First, it changes the economics of MRAM because it improves the efficiency of the MTJ by about 50%. “Efficiency” is one of the key metrics of the MTJ and is a ratio of the retention (quantified by the parameter Delta) over the critical write current. If this benefit is taken in write current, then for any given retention level, you can reduce the write current and thus the bitcell by 50 percent. That’s huge because if the array is 30% smaller, that’s 30 points of gross margin in a low margin business. This can also enable a major improvement in speed—going from 20 ns, say, to well under 10. Conversely, the benefit can be taken as an increase in high temperature retention, which is a critical problem in meeting automotive-grade applications.

The third major technology we have is the ability to do 3D magnetics as well as multilayer; so, more than one bit per cell for MTJs. This is how we solve the size problem, allowing us to go from 30 F-squared to 5 F-squared.

Together, these three technologies take an existing MRAM you’d find on the market today, make a few additions to it with the endurance engine, the Spin Polarizer, and 3DMLC, and allow it to start competing with DRAM.

What applications (5G, IoT, AI, etc.) and devices (smartphones, in-home assistants, etc.) are driving the need for new memory technology?

That question really shows that you understand the market. The human race seems to have an absolute insatiable desire for memory. As soon as our current hunger is met, we decide we want more. We saw this first when we wanted to store audio, then video, and now big data.

All of these emerging applications that you mentioned are heavily memory-centric. Where this gets a bit tricky is self-driving cars and AI. Not only are they large consumers of data, but they’re also large consumers of rapidly processed data. So not only do you need a large amount of memory for storage, but you also need to have a large amount of memory that’s next to the processing unit. This is driving demand for both SRAM and DRAM as well as for NAND, and that’s why you see the suppliers of these technologies doing well. Accomplishing all of these fancy, wonderful things requires a ton of memory.

From a manufacturing perspective, there are some added costs involved in making MRAM. What are some of those costs? How will foundries make their money back?

It turns out that it’s actually cheaper to make MRAM than embedded flash. There are some specific machines that foundries would need to buy, but they’re not abnormal. And this is really the beauty of the semiconductor industry and what has kept it growing for so long. As an industry, we’re not afraid to change direction when a new technology that’s less complex or works better comes along. That’s why all of the major foundries have announced some level of commitment to MRAM. MRAM is cheaper and of course works, so I think that’s going to accelerate the adoption of MRAM rather than hinder it.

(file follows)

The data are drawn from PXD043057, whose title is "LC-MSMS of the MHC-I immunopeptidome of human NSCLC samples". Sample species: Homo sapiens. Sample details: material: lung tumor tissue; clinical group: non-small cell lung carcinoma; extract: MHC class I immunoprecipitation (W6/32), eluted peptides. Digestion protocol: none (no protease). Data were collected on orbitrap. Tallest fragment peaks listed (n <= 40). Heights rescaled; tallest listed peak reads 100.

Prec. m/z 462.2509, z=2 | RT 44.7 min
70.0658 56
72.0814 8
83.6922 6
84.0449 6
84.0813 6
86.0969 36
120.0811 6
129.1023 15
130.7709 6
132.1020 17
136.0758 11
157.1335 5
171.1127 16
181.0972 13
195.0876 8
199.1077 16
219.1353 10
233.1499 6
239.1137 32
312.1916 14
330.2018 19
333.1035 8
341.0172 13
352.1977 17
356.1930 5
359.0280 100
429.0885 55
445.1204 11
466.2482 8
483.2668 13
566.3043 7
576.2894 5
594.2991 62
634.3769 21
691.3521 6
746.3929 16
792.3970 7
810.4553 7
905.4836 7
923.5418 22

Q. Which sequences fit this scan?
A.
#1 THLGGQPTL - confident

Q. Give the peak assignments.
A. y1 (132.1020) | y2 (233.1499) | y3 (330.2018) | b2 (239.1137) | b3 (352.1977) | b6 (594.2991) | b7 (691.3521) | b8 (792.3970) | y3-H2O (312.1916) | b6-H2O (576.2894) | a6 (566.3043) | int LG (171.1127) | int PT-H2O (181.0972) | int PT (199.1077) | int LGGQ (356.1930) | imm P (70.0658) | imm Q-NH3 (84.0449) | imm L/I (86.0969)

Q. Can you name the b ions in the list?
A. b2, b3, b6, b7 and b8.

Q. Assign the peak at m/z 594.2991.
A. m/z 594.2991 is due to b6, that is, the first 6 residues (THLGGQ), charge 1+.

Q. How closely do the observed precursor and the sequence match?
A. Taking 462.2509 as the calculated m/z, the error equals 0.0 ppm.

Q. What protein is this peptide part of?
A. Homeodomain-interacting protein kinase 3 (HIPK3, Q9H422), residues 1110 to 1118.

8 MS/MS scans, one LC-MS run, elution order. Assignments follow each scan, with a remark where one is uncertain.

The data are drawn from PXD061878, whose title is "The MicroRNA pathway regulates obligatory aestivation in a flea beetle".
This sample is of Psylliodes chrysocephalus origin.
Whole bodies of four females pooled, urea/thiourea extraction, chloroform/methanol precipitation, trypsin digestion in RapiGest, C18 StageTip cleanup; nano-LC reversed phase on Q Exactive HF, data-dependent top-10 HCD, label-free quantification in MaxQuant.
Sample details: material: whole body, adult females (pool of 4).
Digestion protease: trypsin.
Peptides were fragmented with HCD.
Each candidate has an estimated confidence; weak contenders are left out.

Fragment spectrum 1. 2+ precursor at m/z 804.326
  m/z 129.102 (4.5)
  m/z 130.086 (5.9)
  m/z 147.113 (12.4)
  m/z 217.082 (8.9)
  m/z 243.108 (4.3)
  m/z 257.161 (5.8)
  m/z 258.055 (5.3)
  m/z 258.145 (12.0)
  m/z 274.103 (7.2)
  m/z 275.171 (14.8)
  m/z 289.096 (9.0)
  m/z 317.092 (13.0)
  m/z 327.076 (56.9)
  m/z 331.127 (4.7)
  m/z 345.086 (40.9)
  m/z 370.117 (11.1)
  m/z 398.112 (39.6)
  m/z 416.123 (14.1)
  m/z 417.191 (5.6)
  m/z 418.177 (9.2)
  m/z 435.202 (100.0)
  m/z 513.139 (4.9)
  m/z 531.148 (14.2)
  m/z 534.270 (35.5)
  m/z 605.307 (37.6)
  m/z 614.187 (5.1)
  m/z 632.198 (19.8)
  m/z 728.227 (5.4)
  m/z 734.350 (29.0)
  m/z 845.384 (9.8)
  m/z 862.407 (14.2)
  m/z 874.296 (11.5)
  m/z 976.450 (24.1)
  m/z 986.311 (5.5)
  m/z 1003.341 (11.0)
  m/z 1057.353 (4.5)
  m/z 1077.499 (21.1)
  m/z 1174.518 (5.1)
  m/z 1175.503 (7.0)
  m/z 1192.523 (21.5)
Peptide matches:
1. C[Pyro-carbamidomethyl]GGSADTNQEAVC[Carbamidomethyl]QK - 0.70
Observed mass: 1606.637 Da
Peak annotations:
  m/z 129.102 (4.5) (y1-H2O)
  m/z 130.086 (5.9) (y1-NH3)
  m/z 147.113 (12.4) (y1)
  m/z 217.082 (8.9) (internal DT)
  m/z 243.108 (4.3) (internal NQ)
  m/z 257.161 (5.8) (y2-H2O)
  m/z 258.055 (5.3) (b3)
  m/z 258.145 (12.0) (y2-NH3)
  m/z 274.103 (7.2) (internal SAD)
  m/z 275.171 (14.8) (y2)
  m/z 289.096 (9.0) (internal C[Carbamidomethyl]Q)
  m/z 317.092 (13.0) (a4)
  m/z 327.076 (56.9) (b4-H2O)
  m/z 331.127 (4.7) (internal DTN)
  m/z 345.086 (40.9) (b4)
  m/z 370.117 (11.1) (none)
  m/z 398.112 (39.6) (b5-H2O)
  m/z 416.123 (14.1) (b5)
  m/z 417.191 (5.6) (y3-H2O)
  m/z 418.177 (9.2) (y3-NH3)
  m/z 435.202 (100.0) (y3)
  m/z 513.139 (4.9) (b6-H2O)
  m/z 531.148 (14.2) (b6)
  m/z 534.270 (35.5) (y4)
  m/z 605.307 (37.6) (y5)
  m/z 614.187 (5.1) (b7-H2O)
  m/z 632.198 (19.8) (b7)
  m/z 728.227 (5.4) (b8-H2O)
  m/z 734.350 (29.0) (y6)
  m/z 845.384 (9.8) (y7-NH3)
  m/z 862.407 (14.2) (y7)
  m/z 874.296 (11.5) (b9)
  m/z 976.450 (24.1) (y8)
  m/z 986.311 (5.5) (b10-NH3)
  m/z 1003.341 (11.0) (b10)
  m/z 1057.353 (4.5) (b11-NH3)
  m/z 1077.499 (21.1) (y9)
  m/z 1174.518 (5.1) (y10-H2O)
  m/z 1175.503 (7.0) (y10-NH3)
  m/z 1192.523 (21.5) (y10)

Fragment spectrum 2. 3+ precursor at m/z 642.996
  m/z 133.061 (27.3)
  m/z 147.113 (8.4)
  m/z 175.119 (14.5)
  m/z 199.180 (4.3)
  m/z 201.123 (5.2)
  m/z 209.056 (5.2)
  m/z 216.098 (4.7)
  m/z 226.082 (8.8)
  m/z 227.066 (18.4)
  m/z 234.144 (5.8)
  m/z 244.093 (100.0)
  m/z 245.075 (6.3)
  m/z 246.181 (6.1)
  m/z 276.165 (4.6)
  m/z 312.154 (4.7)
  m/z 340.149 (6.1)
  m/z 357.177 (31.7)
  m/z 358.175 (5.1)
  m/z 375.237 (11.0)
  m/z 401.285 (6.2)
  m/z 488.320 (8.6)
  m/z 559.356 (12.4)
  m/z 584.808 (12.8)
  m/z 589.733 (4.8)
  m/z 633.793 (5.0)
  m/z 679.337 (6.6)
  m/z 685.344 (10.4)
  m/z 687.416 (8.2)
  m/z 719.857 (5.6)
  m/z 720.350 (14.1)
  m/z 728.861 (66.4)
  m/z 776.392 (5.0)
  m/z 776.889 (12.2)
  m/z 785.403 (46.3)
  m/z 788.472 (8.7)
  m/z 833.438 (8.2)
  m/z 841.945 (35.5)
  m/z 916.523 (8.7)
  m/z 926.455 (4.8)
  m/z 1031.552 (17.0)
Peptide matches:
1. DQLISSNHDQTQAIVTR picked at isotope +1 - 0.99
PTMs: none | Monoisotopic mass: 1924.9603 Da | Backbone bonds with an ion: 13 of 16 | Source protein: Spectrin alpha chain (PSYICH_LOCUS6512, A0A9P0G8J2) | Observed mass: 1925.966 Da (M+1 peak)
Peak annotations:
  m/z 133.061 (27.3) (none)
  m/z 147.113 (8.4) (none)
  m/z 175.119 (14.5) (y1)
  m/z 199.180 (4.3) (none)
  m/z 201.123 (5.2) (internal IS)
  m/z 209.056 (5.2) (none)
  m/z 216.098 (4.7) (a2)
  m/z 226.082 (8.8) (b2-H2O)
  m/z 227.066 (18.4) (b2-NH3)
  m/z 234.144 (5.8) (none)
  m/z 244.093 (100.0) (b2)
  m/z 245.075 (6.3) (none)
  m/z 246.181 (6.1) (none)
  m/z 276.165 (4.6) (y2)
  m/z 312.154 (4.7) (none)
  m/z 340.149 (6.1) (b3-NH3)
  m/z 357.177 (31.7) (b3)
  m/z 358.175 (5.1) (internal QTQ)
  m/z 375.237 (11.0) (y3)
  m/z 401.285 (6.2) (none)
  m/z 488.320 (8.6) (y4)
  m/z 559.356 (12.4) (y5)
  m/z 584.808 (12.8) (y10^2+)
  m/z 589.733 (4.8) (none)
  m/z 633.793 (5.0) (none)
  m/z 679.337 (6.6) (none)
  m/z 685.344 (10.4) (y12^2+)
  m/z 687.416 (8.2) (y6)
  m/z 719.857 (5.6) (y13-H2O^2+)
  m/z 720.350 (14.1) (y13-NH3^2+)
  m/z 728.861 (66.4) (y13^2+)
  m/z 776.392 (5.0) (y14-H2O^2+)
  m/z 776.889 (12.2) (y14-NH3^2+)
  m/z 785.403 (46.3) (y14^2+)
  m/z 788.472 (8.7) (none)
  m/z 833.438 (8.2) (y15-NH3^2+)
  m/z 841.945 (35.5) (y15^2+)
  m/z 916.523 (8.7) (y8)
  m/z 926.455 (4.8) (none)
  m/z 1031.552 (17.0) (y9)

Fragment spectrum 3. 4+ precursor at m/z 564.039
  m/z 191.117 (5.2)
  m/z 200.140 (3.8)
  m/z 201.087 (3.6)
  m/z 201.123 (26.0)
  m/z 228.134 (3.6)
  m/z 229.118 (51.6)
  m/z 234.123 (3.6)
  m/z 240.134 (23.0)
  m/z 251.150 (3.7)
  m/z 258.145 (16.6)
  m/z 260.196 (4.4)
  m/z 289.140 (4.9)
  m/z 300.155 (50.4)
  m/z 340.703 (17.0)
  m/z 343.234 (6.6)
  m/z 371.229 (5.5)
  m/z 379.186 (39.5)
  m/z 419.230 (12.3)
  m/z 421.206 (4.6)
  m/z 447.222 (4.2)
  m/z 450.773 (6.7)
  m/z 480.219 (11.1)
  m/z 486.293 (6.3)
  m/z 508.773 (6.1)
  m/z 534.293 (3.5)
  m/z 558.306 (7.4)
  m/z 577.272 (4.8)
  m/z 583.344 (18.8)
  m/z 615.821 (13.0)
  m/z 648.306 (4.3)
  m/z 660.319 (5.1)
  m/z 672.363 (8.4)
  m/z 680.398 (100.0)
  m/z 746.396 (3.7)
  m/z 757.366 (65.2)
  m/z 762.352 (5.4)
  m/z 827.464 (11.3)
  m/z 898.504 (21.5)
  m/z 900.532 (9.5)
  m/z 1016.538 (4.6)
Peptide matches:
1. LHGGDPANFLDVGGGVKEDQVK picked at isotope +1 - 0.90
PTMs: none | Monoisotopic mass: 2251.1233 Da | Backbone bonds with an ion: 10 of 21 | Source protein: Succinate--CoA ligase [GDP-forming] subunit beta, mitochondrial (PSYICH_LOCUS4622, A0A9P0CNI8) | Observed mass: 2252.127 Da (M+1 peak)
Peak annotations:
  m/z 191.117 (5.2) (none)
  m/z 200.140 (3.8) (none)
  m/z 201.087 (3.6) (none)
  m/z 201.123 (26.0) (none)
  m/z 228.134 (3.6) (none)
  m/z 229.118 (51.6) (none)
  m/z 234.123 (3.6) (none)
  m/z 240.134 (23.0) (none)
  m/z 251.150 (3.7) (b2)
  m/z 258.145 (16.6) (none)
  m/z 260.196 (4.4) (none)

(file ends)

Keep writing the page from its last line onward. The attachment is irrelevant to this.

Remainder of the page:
Tell us about the benefits of MRAM over SRAM and DRAM.

For the benefits of MRAM over SRAM, it really comes down to size and power. MRAM could be as small as one-tenth the size of SRAM and use a third of the power. At scale, it really becomes a bit of a no-brainer to start looking at MRAM.

The value prop compared to DRAM isn’t quite as obvious. MRAM might get a little smaller than DRAM, but not significantly so. It’ll also be probably 20% more power-efficient, which is significant. But the biggest factor is that DRAM is volatile where MRAM is nonvolatile. What that means to system architects can’t be overstated. It’s going to change the way computers are designed because they’re not going to have to worry about a power interruption. The systems will be much more streamlined, and they’ll be faster because they won’t need to build in redundancies against power interruptions.

Why has adoption of MRAM remained slow? What unsolved challenges still need to be addressed?

The simple answer is MRAM today doesn’t meet the performance levels of SRAM and DRAM. And that has proven to be a very difficult challenge to overcome. More than half the employees at STT have Ph.Ds. So we’ve had a lot of very smart people working for a long time to figure out how to overcome these challenges.

That’s one reason we may not be as well-known as others in the industry. We made the conscious decision to try to get these questions answered before going to market. Now we’re really close and are having a lot of very good conversations with companies whose names you’d know but I can’t talk about.

What are some promising applications that would benefit from MRAM?

I’ll give you a bit of a cheeky answer first and then elaborate a little bit: Everything. The reason I say that is because the more memory we can put next to the microprocessor, the bigger we can make the cache. That has a huge domino effect. When you expand the performance, which is what expanding the cache does, then the performance of microcontrollers goes up, enabling the next generation of microcontrollers and improving access times dramatically.

This advance is what’s enabling us to do things like AI that we couldn’t do before, so it’ll be fun to see what new technologies MRAM will open up.

Recently named CEO of Spin Transfer Technologies, Tom Sparkman has nearly 35 years of experience across medical, automotive, semiconductor, and wireless technologies. His leadership roles include CEO of Samplify Systems, a startup delivering mixed-signal semiconductor and ultrasound solutions, where he raised over $25 million in capital. Additional career highlights include 19 years of various executive positions at Maxim Integrated Products, general manager and senior vice president of Worldwide Sales roles at Integrated Device Technology, and most recently, general manager and senior vice president, Worldwide Sales, at Spansion Inc., prior to its merger with Cypress Semiconductor. Mr. Sparkman holds a Bachelor of Science in Electrical Engineering from the University of California at Berkeley.

Hide comments


  • Allowed HTML tags: <em> <strong> <blockquote> <br> <p>

Plain text

  • No HTML tags allowed.
  • Web page addresses and e-mail addresses turn into links automatically.
  • Lines and paragraphs break automatically.